Posted on June 11, 2019 at 2:13 PM
Online threats continue to endanger the privacy and security of people around the world, with the most recent example being a hack of a subcontractor working for the US Customs and Border Protection. Customs revealed on Monday that the hack had exposed photos of travelers, as well as their license plates.
The affected subcontractor unofficially identified as Perceptics
So far, it is unknown which subcontractor had their network attacked. However, the federal agency did announce this just before the news of a Tennessee-headquartered company which provides stationary license plate readers to US borders being compromised.
The company in question was identified as Perceptics by the UK computer security website, The Register. The site stated that the hacker who compromised the firm alerted them, reporting the breach himself back in late May. The company was contacted and asked to respond to this, but their spokesperson has failed to reply as of yet.
According to the statement from a congressional staffer who asked to remain anonymous, the breach affected fewer than 100,000 people. Further, the Customs and Border Protection stated that there were no reports of the stolen data emerging anywhere on the internet, including the dark web.
The breach was reported by the hacker himself
Meanwhile, The Register revealed that the hacker contacted the website, as mentioned previously, providing a list of all the files that they managed to extract from the hacked network. Further, The Register also stated that the Perceptics’ spokesperson confirmed that they were compromised.
It is believed, based on the initial information, that the hack was possible as a result of the contractor violating mandatory privacy and security protocols. These protocols were specifically outlined in their contract and had to be respected at all times.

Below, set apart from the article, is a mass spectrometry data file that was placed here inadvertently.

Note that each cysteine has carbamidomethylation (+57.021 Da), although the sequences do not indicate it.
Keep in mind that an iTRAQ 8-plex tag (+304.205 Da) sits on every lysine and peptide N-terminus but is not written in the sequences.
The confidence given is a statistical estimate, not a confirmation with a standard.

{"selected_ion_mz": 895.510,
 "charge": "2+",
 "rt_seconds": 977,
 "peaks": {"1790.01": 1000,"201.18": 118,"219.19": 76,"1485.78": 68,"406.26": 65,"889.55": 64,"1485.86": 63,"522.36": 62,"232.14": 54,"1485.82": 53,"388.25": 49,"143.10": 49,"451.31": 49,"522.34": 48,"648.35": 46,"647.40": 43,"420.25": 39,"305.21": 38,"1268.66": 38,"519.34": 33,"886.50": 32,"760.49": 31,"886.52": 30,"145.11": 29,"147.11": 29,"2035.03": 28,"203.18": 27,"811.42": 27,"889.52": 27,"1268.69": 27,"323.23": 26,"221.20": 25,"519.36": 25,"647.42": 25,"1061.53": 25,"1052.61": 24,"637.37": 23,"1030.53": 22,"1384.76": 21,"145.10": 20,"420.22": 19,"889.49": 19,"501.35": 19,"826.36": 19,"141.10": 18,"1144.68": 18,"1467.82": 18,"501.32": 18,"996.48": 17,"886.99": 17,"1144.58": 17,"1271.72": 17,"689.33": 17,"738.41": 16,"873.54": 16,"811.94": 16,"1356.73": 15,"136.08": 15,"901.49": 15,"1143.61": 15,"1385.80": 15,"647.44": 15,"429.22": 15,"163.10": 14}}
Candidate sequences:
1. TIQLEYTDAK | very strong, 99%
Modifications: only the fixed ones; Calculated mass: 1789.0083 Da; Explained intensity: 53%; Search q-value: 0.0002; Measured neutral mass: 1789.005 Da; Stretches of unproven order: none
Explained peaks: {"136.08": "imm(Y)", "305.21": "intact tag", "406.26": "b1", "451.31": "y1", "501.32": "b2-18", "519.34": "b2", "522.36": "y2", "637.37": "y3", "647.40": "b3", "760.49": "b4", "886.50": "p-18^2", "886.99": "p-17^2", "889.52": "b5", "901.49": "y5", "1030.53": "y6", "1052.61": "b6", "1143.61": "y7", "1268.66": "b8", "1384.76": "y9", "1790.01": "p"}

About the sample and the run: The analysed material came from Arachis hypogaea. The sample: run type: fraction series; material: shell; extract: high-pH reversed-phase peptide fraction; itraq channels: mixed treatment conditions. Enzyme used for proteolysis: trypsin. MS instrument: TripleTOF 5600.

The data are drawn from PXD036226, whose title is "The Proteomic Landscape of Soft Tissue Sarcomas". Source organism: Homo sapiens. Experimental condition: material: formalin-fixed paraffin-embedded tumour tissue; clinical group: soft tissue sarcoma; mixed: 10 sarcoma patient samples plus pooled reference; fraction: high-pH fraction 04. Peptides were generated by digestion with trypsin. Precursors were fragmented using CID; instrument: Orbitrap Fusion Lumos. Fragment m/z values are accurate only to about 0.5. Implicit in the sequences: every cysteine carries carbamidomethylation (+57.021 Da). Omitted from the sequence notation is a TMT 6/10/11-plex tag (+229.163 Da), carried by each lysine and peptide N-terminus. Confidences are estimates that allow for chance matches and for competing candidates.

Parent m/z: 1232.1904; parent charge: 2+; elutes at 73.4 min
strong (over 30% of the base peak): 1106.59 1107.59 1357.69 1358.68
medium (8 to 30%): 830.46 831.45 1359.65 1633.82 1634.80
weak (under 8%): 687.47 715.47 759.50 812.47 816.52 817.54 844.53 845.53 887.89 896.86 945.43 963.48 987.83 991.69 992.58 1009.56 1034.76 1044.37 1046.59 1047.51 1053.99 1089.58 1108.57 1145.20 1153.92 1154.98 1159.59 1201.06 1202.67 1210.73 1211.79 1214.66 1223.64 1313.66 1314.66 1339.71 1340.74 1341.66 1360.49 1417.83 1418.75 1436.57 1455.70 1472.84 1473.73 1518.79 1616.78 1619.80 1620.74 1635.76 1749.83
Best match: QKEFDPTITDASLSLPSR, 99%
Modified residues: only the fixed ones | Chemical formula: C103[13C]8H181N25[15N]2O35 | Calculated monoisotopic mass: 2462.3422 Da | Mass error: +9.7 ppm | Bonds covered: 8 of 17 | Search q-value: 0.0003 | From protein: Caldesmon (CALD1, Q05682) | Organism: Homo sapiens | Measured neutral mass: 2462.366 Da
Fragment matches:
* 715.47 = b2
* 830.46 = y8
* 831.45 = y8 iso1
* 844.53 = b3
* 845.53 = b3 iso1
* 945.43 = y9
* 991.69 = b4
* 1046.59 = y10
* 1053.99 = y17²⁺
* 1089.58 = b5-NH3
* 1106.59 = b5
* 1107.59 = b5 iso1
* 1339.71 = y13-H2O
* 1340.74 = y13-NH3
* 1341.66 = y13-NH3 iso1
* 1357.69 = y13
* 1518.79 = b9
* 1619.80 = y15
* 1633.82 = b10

Customs and Border Protection then added that it discovered the hack on May 31st. The hack was allegedly also possible due to the fact that the subcontractor decided to transfer the copies of images to the network owned by its own company. The subcontractor, allegedly Perceptics, did this without the agency’s permission, and the act violated established government policies.
Perceptics itself takes pride in the fact that it is the sole provider of license plate readers for all land border ports in the US, Canada, as well as some of the lanes in Mexico. The company’s license plate readers are then used for passenger vehicle primary inspection lanes.
The company also claims to have secured thousands of checkpoints on different borders, and that its products perform over 200 million vehicle checks every year. Not only that, but the company’s technology is also used for electronic toll collecting, and even in monitoring the roadways.
License plate reading technology needs to be regulated
Meanwhile, from a regulatory standpoint, there appears to be a major lack of regulations when it comes to databases and cameras used for license plate reading. The civil liberties groups, including the EFF (Electronic Frontier Foundation), as well as ACLU, claim so, alarmed by the fact. The groups also claim that this technology, while extremely practical and useful, also holds potential to be misused. Some example of misuse might include things such as location tracking, as well as surveillance.
The new development adds even more concern to the privacy and security issue around the world, and particularly in the US. Both online and offline, the lack of security is growing, and major hacking attacks tend to result in data thefts of hundreds of thousands, and even millions of people. 2018 saw major growth in these incidents, with data being stolen from major hotel chains, social media networks, and more.
Additionally, threats such as DDoS attacks continue to hit various targets, causing major disruptions, as well as thousands of dollars worth of damage. More often than not, these incidents are possible due to flawed and outdated security systems, or even failure to implement already existing patches and upgrades.
In the end, the fact remains that security, which is of dire importance for the safety of information and sensitive data, remains flawed. It does not receive nearly as much attention as it deserves, which tends to lead to major security breaches and data theft, which is something that needs to be addressed as soon as possible.